I have a few recipes in my armoury that I always call upon when I need to fill my belly with something which is inexpensive to make, while also managing to be hot and tasty. One of these is this Tomato and Red Lentil curry, a dal-esque concoction which consists of red lentils stewed with some tumeric, and flavoured with tomatoes and an array of sizzling spices. I’ve adapted this from a recipe which I originally saw in Delicious magazine, and which over time has become a Monday night favourite. I tend to whip up a giant batch of this at the beginning of the week and dip into it for numerous breakfasts, lunches and dinners. Scooped up with flatbreads, spooned over brown rice or even shovelled down with an egg or top, it makes for a delicious, warming, easy meal – the perfect antidote to the squally September storms.

Tomato and Red Lentil Curry

TOMATO AND RED LENTIL CURRY (Serves Four)

Adapted from this recipe in Delicious magazine

You will need:

  • 200g red lentils
  • 500ml cold water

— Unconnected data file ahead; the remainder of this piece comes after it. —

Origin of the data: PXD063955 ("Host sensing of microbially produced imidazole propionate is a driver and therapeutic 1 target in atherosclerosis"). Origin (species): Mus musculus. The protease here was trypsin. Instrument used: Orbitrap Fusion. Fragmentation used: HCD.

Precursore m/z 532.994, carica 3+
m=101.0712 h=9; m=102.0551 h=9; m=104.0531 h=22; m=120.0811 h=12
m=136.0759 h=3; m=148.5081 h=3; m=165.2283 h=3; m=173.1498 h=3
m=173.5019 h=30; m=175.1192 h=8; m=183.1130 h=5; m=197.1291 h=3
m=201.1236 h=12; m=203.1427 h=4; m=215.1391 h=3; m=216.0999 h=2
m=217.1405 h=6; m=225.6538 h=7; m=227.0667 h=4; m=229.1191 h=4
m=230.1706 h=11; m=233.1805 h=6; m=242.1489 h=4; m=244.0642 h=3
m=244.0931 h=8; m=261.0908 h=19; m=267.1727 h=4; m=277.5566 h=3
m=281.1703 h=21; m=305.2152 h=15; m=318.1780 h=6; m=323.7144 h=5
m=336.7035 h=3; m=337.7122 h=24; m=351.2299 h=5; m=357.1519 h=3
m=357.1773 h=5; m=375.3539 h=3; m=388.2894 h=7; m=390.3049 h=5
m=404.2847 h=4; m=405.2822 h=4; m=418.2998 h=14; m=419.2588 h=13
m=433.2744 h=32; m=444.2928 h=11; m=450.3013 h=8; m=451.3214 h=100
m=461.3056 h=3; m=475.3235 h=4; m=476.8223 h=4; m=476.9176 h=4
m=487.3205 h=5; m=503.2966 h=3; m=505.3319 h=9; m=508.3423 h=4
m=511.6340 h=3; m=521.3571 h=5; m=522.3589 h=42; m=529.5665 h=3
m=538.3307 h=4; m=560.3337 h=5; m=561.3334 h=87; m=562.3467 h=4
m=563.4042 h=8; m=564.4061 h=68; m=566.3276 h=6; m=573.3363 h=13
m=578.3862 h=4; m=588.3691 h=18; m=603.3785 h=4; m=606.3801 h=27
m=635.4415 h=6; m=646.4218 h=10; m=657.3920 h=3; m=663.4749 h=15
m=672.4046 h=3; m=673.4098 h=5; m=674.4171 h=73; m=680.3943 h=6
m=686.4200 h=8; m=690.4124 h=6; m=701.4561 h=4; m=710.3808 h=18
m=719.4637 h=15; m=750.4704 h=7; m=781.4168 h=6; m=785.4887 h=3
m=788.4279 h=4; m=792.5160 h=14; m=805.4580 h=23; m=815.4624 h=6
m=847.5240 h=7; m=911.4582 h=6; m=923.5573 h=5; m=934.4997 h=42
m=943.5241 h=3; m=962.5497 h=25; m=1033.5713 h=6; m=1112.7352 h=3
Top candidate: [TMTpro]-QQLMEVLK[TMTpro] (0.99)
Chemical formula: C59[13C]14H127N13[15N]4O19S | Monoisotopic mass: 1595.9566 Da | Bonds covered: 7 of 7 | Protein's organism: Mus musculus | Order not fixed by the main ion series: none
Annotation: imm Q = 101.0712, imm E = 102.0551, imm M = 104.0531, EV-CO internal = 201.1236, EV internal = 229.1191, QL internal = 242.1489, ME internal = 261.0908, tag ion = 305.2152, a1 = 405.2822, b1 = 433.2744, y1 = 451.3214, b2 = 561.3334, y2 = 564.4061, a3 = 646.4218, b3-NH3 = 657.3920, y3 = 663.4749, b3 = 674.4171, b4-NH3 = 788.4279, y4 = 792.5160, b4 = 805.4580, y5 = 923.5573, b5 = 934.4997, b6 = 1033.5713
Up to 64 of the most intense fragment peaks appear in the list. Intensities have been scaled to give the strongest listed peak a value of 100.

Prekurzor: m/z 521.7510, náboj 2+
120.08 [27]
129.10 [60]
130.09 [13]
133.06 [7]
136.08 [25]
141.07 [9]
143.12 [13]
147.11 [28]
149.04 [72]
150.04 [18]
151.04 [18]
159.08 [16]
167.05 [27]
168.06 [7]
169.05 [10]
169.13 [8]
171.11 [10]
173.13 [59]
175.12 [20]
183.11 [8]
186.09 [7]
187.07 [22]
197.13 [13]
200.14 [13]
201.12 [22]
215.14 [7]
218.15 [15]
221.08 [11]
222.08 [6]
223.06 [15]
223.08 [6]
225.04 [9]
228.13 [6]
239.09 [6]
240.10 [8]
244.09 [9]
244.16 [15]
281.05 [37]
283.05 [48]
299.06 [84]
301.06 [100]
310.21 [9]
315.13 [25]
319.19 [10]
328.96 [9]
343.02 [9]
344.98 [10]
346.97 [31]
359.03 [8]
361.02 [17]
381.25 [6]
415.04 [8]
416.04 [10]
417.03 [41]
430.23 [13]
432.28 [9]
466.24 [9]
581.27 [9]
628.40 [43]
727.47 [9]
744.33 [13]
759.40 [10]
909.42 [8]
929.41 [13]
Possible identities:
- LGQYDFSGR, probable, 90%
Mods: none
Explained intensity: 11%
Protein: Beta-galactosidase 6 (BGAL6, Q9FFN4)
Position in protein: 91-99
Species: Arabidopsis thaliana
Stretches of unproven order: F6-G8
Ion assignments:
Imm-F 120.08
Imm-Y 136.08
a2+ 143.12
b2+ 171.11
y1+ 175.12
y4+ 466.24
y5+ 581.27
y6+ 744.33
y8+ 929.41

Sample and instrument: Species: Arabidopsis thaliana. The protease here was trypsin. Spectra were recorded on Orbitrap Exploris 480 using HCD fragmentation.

• 1 tsp tumeric
  • 2 shallots
  • 3 fat cloves of garlic
  • 1 thumb sized piece of ginger, peeled and chopped
  • 1 tsp yellow mustard seeds
  • 1 tsp chilli flakes
  • 1/2 tsp cumin seeds
  • 1/2 tsp fennel seeds
  • 1 tsp Garam Masala
  • 1 tin of chopped tomatoes
  • A large fistful of fresh coriander, chopped roughly
  • 1 tbsp lemon juice

Make It!

  1. Rinse the lentils, and pop them in a saucepan. Cover them with the water, and add the tumeric and a pinch of salt. Bring to the boil and skim off any scum which rises to the top. Turn the heat down to a gentle simmer, and leave to cook for 20 minutes or so while you prepare the tomato sauce. Top the lentils up with some more water if the pan begins to boil dry.
  2. Put the shallots, garlic and ginger into a food processor and blitz into a paste. Fry this off in a tablespoon of olive oil for a minute. Then add the mustards seeds, fennel seeds and cumin seeds and cook for another 30 seconds until the seeds become aromatic and the mustard seeds begin to pop.
  3. Add the chilli flakes and garam masala to the paste and fry for another 30 seconds. Then, throw in the chopped tomatoes and simmer on the hob for fifteen minutes. When the sauce has thickened, add it to the lentils.
  4. Stir the tomatoes and lentils together thoroughly and simmer for 20 minutes, stirring occasionally (if you have a rice cooker, this is exactly the amount of time it will take you to prepare a batch of rice). Once cooked, stir in the fresh coriander leaves and lemon juice. Garnish with a sprig of fresh coriander and serve either over pilau rice or scooped up with naan breads.